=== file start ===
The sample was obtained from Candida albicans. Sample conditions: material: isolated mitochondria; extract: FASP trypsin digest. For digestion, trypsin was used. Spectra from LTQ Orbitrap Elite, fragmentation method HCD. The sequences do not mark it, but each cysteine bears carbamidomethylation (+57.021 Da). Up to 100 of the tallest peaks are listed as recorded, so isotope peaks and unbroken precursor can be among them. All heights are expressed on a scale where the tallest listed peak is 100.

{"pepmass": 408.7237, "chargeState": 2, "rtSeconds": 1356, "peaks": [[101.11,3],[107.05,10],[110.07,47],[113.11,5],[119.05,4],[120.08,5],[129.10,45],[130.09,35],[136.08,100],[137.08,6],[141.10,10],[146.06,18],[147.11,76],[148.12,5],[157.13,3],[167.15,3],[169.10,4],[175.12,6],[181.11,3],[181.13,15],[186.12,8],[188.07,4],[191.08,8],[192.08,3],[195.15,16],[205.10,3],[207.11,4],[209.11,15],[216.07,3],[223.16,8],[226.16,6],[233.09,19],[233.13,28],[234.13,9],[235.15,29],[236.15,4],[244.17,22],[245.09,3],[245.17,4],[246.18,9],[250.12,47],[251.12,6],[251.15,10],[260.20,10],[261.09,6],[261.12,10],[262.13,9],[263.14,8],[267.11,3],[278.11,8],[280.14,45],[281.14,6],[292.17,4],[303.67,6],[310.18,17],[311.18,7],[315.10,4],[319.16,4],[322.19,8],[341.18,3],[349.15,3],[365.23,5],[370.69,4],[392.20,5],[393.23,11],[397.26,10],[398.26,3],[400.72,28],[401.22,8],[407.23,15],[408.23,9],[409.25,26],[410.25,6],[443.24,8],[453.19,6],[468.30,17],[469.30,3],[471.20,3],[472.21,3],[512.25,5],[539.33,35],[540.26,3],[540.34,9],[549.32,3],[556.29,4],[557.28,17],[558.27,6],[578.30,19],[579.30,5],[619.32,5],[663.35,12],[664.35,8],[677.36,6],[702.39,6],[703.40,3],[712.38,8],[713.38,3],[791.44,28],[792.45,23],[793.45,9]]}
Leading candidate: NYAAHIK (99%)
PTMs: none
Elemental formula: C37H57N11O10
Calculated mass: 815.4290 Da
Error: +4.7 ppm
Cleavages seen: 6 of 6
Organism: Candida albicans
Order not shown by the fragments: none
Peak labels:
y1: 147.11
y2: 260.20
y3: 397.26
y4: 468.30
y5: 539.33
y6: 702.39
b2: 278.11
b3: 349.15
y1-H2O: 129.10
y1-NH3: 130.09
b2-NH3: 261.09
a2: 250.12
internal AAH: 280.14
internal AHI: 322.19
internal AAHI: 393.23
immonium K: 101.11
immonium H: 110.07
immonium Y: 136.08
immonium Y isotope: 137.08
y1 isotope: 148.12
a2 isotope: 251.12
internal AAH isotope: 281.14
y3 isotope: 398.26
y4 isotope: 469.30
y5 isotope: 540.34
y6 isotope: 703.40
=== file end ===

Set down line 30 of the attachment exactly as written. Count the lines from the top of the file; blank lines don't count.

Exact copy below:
immonium Y isotope: 137.08